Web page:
Every spring, the boat gets a once-over with routine engine maintenance performed. I took advantage of the fact that I was traveling last week to get this work completed. Unfortunately, this year I also have a bigger project in the mix, so the work is taking longer than just last week. Satisfaction has an enclosed hardtop on its fly bridge. Given the climate in the Seattle area, when purchasing the boat that feature was a big draw for me. The enclose consists of a few large straight pieces of glass and a couple of curved plexiglass panels as well as a number of smaller plexiglass windows underneath the large windows. Unfortunately, the plexiglass windows have really fogged up. They were pretty bad last season, but after another winter they are more opaque than clear. As such, time to get them replaced. Unfortunately this is a pretty big ticket item.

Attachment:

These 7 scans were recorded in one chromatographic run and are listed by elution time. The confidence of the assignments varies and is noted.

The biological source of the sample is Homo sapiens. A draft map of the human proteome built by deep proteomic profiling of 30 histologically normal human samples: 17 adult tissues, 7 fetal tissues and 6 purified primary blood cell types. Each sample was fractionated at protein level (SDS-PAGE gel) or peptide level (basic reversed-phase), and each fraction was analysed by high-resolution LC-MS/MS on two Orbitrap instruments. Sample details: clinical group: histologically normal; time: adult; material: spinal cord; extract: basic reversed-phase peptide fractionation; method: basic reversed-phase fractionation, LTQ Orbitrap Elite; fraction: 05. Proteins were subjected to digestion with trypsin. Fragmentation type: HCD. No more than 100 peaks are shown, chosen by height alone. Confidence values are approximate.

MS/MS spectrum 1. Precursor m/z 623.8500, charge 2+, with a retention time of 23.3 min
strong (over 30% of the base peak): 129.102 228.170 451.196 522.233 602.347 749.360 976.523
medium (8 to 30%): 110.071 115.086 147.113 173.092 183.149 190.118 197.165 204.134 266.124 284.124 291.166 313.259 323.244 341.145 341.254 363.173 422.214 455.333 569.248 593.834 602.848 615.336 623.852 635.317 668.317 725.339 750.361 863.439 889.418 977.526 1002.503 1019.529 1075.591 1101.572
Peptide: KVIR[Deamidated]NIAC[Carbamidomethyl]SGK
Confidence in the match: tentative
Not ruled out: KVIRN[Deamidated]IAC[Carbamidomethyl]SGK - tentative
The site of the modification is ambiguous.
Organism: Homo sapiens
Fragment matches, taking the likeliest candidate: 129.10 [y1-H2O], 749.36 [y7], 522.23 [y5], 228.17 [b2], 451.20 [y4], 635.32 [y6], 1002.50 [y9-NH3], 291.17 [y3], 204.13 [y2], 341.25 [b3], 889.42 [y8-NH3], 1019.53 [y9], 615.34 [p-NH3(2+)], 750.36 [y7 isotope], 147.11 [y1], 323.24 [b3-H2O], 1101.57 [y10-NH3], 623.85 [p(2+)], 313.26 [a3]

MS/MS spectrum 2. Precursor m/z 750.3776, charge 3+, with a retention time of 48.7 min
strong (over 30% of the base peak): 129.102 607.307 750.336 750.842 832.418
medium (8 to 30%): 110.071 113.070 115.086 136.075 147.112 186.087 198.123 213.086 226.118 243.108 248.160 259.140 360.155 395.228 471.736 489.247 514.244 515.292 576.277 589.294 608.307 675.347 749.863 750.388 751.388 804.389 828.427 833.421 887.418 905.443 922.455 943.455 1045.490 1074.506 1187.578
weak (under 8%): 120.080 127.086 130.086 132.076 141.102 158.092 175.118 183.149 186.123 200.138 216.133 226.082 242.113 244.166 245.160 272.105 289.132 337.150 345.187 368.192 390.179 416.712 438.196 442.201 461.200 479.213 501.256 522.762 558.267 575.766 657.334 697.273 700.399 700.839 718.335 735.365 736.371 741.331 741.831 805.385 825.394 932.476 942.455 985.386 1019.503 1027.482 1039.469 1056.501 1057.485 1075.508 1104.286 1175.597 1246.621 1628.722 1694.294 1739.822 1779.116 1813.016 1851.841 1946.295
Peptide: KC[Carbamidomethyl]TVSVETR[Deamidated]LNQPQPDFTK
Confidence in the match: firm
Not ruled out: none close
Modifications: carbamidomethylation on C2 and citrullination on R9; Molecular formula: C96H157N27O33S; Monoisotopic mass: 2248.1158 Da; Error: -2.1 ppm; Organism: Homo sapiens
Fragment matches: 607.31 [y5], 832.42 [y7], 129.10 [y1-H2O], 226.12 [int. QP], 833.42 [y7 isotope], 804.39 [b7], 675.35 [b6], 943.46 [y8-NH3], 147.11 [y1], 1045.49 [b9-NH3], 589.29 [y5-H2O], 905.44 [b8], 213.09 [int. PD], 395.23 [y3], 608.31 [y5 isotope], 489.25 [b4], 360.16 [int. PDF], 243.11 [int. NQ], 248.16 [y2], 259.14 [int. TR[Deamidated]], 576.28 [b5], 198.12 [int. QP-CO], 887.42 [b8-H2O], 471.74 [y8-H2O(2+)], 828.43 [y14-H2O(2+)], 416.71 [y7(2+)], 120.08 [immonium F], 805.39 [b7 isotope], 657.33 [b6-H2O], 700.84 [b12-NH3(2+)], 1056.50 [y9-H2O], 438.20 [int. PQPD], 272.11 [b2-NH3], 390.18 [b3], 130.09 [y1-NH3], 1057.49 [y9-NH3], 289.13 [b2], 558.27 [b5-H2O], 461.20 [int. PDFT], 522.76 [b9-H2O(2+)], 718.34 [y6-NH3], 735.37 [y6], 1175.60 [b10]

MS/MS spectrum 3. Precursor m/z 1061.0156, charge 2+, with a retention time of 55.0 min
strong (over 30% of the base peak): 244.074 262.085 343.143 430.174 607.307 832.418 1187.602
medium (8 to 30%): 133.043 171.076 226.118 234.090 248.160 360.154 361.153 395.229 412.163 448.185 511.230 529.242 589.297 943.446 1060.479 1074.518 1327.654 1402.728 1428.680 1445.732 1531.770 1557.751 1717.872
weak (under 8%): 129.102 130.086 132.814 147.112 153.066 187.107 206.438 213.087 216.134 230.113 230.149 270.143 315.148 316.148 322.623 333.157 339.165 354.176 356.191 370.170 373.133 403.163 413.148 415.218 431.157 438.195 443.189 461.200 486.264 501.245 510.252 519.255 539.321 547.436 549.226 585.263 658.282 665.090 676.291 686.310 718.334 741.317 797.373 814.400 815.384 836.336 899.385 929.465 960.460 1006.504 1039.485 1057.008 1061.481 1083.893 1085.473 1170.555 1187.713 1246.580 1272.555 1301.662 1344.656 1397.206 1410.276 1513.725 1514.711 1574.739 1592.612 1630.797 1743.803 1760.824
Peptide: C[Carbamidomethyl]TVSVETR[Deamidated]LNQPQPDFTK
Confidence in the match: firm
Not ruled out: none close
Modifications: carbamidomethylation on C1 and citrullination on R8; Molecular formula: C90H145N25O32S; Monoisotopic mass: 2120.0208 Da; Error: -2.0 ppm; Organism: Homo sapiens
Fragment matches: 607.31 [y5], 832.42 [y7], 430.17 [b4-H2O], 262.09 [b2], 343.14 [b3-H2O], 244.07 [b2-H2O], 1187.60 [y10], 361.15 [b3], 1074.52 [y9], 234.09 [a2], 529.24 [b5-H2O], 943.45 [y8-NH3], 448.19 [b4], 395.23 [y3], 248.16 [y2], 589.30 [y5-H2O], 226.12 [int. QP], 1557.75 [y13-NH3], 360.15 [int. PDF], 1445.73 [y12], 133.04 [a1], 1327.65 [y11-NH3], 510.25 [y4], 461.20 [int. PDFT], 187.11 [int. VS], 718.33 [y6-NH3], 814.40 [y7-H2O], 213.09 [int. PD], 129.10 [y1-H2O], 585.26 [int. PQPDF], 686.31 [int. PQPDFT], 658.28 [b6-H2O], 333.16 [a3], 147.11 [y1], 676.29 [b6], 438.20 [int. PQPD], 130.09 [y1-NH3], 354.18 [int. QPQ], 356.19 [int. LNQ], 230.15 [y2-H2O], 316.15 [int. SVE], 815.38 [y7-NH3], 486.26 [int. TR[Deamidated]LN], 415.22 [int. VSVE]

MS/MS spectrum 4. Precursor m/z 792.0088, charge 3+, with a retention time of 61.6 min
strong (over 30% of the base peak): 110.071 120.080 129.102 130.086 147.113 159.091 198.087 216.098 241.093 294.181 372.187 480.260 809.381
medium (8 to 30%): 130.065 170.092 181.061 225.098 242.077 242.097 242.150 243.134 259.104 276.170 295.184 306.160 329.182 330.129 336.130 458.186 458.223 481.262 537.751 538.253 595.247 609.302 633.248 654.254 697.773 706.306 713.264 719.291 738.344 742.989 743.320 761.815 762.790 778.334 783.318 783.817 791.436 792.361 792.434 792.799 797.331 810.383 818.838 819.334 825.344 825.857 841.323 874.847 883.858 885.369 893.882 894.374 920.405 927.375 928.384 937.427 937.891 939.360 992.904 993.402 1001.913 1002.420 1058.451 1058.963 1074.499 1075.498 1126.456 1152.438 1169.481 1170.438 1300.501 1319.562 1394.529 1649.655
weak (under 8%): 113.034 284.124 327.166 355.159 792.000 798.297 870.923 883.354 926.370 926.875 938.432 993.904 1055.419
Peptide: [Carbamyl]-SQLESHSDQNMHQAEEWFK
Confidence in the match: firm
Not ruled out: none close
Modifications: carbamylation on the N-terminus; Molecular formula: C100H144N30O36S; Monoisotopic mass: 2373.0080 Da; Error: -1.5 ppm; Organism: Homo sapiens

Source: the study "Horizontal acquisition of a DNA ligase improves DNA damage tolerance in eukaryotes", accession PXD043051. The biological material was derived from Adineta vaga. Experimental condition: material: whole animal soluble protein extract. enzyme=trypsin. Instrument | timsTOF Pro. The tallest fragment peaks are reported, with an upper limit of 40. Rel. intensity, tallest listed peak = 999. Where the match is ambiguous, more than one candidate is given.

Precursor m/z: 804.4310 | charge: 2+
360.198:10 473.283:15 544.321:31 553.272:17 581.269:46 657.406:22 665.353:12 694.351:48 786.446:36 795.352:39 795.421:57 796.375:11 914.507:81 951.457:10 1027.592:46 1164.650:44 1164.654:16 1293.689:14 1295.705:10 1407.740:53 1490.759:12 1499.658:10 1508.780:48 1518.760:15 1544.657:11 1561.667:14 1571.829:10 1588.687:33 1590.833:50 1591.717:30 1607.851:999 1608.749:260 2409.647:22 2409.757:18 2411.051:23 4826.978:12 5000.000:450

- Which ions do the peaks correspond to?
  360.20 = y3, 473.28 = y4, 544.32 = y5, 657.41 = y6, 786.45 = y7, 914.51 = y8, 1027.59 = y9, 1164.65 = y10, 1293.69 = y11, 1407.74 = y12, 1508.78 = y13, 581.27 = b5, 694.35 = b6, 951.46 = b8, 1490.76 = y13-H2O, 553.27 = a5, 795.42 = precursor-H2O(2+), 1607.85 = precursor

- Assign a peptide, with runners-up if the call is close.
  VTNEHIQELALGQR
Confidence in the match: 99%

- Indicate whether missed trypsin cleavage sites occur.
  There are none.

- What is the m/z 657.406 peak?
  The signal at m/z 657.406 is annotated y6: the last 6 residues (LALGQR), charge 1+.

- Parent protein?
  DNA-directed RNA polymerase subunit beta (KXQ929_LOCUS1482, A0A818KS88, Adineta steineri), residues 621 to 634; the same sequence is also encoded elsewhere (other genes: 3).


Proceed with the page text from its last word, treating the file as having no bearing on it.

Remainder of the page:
Instead of replacing the windows with the same type of setup as before, it was suggested to use panels made of EZ2CY. I don’t have any experience with this material, but it is supposed to be a far superior solution. The reasons being that it is easier to curve for the corner windows, last longer than plexiglass, simplifies the installation of a wiper on the center window (which I didn’t previously have) and should be less expensive than the duplicating the previous solution. This sounded good. The only thing I wasn’t excited about is the look of this type of panel with the fabric between them. I thought this would look like a less permanent solution than the previous one.
Earlier today I drove to where the work is being performed on Lake Union. I looked at other boats with a similar solution for their fly bridge. I was correct about my apprehension that the solution looks less permanent. However, this seems to be the way that all boats are currently done so I’m moving forward. As it turns out the panels won’t be ready until next week, so I won’t see the final solution until then. On the positive side, the other maintenance work is completed!